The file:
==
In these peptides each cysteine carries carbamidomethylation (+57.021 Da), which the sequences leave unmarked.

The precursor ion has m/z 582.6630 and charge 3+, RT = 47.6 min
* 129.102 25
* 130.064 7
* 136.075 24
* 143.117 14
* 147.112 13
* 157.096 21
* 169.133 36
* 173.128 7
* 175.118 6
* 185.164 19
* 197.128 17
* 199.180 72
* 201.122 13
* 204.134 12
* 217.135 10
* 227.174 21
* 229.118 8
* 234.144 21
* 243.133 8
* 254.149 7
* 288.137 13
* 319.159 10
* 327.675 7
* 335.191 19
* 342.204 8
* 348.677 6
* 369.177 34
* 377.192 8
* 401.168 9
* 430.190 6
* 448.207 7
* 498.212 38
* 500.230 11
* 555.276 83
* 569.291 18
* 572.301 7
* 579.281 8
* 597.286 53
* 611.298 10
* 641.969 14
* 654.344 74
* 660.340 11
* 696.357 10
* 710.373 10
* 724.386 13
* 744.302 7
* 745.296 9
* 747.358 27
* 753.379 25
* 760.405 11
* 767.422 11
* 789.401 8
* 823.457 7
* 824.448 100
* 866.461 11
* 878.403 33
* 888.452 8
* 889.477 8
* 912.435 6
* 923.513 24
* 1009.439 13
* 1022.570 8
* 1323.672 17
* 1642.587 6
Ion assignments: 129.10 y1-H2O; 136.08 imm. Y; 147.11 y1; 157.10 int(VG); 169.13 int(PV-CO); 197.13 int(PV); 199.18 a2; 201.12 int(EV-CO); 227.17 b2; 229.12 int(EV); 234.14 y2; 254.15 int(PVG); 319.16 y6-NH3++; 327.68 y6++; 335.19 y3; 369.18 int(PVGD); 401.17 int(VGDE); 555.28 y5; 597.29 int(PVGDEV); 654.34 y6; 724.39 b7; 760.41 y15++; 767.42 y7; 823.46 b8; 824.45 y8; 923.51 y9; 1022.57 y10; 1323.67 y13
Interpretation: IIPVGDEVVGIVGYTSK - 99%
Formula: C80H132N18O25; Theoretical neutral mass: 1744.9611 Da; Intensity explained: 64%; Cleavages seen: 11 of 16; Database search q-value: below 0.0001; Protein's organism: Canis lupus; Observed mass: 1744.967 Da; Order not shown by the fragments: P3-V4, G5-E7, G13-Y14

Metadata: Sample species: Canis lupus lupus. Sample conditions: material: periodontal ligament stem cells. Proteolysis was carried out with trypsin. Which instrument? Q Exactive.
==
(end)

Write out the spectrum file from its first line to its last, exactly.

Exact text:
In these peptides each cysteine carries carbamidomethylation (+57.021 Da), which the sequences leave unmarked.

The precursor ion has m/z 582.6630 and charge 3+, RT = 47.6 min
* 129.102 25
* 130.064 7
* 136.075 24
* 143.117 14
* 147.112 13
* 157.096 21
* 169.133 36
* 173.128 7
* 175.118 6
* 185.164 19
* 197.128 17
* 199.180 72
* 201.122 13
* 204.134 12
* 217.135 10
* 227.174 21
* 229.118 8
* 234.144 21
* 243.133 8
* 254.149 7
* 288.137 13
* 319.159 10
* 327.675 7
* 335.191 19
* 342.204 8
* 348.677 6
* 369.177 34
* 377.192 8
* 401.168 9
* 430.190 6
* 448.207 7
* 498.212 38
* 500.230 11
* 555.276 83
* 569.291 18
* 572.301 7
* 579.281 8
* 597.286 53
* 611.298 10
* 641.969 14
* 654.344 74
* 660.340 11
* 696.357 10
* 710.373 10
* 724.386 13
* 744.302 7
* 745.296 9
* 747.358 27
* 753.379 25
* 760.405 11
* 767.422 11
* 789.401 8
* 823.457 7
* 824.448 100
* 866.461 11
* 878.403 33
* 888.452 8
* 889.477 8
* 912.435 6
* 923.513 24
* 1009.439 13
* 1022.570 8
* 1323.672 17
* 1642.587 6
Ion assignments: 129.10 y1-H2O; 136.08 imm. Y; 147.11 y1; 157.10 int(VG); 169.13 int(PV-CO); 197.13 int(PV); 199.18 a2; 201.12 int(EV-CO); 227.17 b2; 229.12 int(EV); 234.14 y2; 254.15 int(PVG); 319.16 y6-NH3++; 327.68 y6++; 335.19 y3; 369.18 int(PVGD); 401.17 int(VGDE); 555.28 y5; 597.29 int(PVGDEV); 654.34 y6; 724.39 b7; 760.41 y15++; 767.42 y7; 823.46 b8; 824.45 y8; 923.51 y9; 1022.57 y10; 1323.67 y13
Interpretation: IIPVGDEVVGIVGYTSK - 99%
Formula: C80H132N18O25; Theoretical neutral mass: 1744.9611 Da; Intensity explained: 64%; Cleavages seen: 11 of 16; Database search q-value: below 0.0001; Protein's organism: Canis lupus; Observed mass: 1744.967 Da; Order not shown by the fragments: P3-V4, G5-E7, G13-Y14

Metadata: Sample species: Canis lupus lupus. Sample conditions: material: periodontal ligament stem cells. Proteolysis was carried out with trypsin. Which instrument? Q Exactive.